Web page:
NEC Unveils 90-Nanometer Embedded DRAM Technology

Mar 07, 2005
NEC Electronics Unveils 90-Nanometer Embedded DRAM Technology

New ZrO2 Dielectric Material Increases Performance of CMOS-Compatible Embedded DRAM

NEC Electronics Corporation today announced its new metal insulator metal (MIM) technology for 90 nanometer embedded DRAM (eDRAM), called MIM2. In addition, to meet the technical challenges presented by moving the company's established CMOS-compatible eDRAM technology to a 90 nm process, NEC Electronics, ahead of other vendors, has adopted the use of zirconium oxide (ZrO2), a new dielectric material with a higher-k factor that allows the embedded DRAM's smaller bit cells to retain storage capacitance. With this new ZrO2 technology, NEC Electronics, a leader and pioneer of CMOS-compatible eDRAM, is well positioned to move its eDRAM technology to even smaller process geometries as it evolves.

The new dielectric material and MIM2 technology enable NEC Electronics to deliver robust eDRAM solutions with smaller cell sizes and higher memory integration, ample storage capacitance and lower cell heights, all the while maintaining the merits of existing eDRAM technology, such as CMOS-compatibility, low power and high-speed random access to the eDRAM.

"We are proud that we have successfully completed 90 nm eDRAM qualification of our leading-edge MIM2 technology that offers our customers some truly compelling improvements in power consumption and performance, while enabling reduced die sizes," said Takaaki Kuwata, general manager, Advanced Device Development Division, NEC Electronics Corporation. "Following our great success in implementing ZrO2 technology at the 90 nm node, we will apply this technology to our future 65 nm and 45 nm eDRAM offerings."

NEC Electronics' eDRAM technology provides a wide range of macro variants, ranging from the high performance to the low power consumption required by a variety of applications, including high-end networking devices and consumer electronics products such as cell phones, mobile handheld devices and gaming/entertainment devices. The full macro lineup for NEC Electronics' 90 nm ASIC series, CB-90, is scheduled to be ready by September 2005.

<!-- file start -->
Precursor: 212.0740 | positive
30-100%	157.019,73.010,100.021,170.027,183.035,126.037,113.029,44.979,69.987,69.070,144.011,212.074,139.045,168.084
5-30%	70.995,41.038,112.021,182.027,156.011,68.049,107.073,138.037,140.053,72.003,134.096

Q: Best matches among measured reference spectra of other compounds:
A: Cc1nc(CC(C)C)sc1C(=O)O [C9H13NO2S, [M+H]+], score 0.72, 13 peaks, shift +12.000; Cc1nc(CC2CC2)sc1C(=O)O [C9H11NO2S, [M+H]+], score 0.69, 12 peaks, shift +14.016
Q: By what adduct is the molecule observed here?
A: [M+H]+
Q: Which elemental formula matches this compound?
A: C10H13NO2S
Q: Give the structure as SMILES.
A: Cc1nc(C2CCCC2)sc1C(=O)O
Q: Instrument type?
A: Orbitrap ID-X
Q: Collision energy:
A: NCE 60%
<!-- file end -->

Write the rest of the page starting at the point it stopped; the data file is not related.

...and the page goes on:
Explore further: Researcher develops method for monitoring whether private information is sufficiently protected

add to favorites email to friend print save as pdf

Related Stories

IBM Reveals Breakthrough eDRAM Memory Technology

Feb 14, 2007

In papers presented at the International Solid State Circuits Conference, IBM revealed a first-of-its-kind, on-chip memory technology that features the fastest access times ever recorded in eDRAM (Embedded ...

Recommended for you

Review: 'Hearthstone' card game is the real deal

1 hour ago

Video game publishers don't take many risks with their most popular franchises. You know exactly what you are going to get from a new "Call of Duty" or "Madden NFL" game—it will probably be pretty good, ...

Switch on sunlight for a brighter future

2 hours ago

Imagine sitting in a windowless room yet having the feeling of the sun shining on your face. This unique experience is now possible thanks to the COELUX EU-funded project which recreates the physical and ...

Tackling urban problems with Big Data

2 hours ago

Paul Waddell, a city planning professor at the University of California, Berkeley, with a penchant for conducting research with what he calls his "big urban data," is putting his work to a real-world test ...

User comments : 0

More news stories

New breast cancer imaging method promising

The new PAMmography method for imaging breast cancer developed by the University of Twente's MIRA research institute and the Medisch Spectrum Twente hospital appears to be a promising new method that could ...

Research proves nanobubbles are superstable

The intense research interest in surface nanobubbles arises from their potential applications in microfluidics and the scientific challenge for controlling their fundamental physical properties. One of the ...

Using antineutrinos to monitor nuclear reactors

When monitoring nuclear reactors, the International Atomic Energy Agency has to rely on input given by the operators. In the future, antineutrino detectors may provide an additional option for monitoring. ...